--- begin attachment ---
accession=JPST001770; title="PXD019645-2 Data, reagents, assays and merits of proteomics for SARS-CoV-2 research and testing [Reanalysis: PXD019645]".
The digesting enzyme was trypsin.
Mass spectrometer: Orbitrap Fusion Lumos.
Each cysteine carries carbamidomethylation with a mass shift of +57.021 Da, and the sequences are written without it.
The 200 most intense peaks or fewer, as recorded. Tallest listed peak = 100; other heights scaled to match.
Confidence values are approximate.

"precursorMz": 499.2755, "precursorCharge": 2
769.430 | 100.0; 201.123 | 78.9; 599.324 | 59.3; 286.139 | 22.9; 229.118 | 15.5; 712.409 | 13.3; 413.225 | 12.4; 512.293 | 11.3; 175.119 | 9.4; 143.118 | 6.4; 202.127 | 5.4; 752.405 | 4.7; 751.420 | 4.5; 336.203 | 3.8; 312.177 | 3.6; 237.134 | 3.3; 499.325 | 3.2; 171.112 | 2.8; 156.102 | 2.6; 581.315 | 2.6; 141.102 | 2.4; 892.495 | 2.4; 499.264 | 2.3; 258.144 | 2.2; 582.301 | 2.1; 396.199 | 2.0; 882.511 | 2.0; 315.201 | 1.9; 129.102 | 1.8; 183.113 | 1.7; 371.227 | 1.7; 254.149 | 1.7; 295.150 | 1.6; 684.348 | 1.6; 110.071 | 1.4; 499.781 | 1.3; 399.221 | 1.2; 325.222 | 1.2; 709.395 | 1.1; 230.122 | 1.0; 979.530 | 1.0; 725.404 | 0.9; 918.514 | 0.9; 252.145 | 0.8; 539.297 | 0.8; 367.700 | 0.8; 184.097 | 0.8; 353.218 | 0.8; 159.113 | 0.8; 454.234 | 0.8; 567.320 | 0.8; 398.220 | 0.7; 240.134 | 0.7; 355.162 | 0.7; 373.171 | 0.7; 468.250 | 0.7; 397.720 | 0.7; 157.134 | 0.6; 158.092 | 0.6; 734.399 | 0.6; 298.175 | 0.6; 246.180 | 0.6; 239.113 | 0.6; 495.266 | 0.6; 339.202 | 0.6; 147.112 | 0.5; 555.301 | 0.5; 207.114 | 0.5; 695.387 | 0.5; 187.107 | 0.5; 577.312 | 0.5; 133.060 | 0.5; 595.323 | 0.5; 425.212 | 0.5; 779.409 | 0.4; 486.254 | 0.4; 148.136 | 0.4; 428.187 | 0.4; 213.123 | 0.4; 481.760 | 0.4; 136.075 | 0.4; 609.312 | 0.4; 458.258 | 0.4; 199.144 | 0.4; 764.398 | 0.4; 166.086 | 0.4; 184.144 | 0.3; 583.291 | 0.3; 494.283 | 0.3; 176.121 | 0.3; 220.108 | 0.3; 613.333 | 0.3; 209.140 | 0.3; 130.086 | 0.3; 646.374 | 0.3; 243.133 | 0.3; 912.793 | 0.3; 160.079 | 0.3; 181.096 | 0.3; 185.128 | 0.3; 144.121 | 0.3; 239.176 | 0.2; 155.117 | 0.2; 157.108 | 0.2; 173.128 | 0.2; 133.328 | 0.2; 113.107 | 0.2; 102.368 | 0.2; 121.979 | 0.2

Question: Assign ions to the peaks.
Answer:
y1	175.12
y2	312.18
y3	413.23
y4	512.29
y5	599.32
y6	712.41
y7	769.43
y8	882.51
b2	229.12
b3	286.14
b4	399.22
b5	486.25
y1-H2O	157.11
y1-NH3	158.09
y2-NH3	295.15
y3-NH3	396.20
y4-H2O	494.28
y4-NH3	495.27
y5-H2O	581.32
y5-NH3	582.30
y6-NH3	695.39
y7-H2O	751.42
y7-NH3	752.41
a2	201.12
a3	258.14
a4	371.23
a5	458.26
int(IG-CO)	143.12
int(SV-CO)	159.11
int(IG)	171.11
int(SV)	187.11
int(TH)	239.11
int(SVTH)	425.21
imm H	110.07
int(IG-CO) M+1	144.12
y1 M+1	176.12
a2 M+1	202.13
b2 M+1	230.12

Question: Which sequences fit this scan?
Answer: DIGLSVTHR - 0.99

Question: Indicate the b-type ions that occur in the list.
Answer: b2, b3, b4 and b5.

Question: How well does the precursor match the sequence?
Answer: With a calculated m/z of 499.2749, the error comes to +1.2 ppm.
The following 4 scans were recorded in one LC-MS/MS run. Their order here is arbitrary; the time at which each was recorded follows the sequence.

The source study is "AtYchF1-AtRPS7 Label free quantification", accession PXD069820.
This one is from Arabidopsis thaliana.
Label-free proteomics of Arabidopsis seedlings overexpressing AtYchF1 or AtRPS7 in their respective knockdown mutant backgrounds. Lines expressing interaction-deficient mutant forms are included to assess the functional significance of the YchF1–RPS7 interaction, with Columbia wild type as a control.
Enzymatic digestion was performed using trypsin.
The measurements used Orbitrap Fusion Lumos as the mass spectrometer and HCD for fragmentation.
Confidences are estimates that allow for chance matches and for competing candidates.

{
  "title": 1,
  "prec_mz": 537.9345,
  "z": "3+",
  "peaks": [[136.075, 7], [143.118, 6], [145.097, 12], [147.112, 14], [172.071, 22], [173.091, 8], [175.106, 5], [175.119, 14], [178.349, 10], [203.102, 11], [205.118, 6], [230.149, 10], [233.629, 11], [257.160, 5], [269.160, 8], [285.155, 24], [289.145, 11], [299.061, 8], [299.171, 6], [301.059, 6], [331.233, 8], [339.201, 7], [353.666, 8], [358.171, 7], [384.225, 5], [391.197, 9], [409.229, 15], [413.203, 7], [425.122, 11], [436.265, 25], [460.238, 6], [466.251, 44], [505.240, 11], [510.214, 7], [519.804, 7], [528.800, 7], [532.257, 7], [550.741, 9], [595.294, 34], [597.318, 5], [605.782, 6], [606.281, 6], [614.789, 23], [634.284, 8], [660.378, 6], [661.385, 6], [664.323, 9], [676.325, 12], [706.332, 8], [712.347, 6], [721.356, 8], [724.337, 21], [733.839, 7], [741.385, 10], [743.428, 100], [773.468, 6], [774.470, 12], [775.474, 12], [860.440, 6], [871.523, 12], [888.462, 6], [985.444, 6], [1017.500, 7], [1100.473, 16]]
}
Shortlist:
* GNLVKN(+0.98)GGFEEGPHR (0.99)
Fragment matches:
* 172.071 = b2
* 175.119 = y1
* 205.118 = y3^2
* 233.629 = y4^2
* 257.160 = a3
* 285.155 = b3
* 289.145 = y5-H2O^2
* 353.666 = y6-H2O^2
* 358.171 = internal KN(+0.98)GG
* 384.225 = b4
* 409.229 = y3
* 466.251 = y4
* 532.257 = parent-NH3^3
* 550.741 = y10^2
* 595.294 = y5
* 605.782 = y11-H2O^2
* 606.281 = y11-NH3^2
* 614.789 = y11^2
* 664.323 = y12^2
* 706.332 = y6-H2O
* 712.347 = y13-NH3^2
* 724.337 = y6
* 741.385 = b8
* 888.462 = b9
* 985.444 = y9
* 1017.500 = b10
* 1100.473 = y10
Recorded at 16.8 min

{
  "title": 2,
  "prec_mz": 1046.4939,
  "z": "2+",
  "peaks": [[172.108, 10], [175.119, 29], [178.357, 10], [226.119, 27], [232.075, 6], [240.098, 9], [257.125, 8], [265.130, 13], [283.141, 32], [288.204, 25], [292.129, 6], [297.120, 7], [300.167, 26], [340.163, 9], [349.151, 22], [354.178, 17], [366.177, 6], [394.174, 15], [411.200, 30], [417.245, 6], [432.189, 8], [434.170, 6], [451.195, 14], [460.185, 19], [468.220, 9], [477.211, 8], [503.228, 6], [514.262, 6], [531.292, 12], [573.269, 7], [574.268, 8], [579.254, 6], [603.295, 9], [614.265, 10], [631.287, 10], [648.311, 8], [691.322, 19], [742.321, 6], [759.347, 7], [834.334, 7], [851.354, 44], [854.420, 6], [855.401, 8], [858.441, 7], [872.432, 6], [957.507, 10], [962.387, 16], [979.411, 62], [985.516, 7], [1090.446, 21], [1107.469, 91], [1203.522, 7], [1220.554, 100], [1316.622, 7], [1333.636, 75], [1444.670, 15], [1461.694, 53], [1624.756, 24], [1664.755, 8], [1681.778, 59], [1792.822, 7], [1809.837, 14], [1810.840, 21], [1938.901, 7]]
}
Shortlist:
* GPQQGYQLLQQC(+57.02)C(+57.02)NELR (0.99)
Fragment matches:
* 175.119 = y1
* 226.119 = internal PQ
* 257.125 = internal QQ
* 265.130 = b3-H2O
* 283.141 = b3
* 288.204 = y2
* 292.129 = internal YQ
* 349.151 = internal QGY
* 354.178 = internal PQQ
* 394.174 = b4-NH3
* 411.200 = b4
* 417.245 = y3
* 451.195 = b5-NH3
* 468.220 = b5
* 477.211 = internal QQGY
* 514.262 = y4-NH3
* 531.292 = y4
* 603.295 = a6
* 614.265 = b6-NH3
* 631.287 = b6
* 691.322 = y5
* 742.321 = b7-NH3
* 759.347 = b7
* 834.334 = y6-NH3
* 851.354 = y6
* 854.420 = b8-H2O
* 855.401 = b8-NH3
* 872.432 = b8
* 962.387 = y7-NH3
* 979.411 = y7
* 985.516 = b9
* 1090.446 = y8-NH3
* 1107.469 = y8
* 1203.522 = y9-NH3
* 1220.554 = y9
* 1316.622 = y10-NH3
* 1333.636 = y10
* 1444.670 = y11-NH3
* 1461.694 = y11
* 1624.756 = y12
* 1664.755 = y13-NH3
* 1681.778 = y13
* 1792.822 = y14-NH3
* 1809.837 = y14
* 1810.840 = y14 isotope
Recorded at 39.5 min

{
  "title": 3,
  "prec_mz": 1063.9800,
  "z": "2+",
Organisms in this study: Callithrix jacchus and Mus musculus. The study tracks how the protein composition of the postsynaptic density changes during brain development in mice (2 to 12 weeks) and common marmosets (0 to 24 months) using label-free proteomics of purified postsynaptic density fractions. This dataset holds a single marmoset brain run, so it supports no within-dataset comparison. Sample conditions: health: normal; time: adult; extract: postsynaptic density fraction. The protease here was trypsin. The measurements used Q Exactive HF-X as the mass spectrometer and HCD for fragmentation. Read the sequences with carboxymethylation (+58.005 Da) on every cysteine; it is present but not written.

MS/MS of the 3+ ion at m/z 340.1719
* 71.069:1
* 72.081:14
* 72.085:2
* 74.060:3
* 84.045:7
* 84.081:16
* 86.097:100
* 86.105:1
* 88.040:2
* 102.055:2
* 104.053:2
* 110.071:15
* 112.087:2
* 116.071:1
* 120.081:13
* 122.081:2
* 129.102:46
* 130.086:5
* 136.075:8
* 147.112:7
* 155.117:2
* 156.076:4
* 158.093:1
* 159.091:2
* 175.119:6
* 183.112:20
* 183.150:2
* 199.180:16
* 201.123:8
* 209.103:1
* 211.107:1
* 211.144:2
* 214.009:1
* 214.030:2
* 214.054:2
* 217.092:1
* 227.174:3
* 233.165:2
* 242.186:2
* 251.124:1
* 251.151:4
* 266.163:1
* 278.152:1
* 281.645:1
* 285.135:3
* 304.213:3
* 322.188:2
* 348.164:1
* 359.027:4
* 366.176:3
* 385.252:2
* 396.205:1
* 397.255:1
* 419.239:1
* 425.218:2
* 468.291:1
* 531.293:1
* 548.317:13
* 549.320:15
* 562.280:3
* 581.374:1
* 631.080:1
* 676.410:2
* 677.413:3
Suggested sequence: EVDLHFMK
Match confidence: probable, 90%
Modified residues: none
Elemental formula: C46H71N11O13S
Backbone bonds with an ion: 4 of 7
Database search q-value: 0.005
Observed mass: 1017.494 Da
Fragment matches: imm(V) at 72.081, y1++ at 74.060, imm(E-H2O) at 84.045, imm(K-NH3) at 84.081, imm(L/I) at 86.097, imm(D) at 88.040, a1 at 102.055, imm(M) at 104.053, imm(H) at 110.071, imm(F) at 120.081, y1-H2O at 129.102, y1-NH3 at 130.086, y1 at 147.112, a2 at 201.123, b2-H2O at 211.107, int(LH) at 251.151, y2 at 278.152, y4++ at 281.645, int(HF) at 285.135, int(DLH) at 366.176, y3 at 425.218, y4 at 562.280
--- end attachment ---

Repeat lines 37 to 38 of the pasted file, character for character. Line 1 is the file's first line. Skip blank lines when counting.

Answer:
a5	458.26
int(IG-CO)	143.12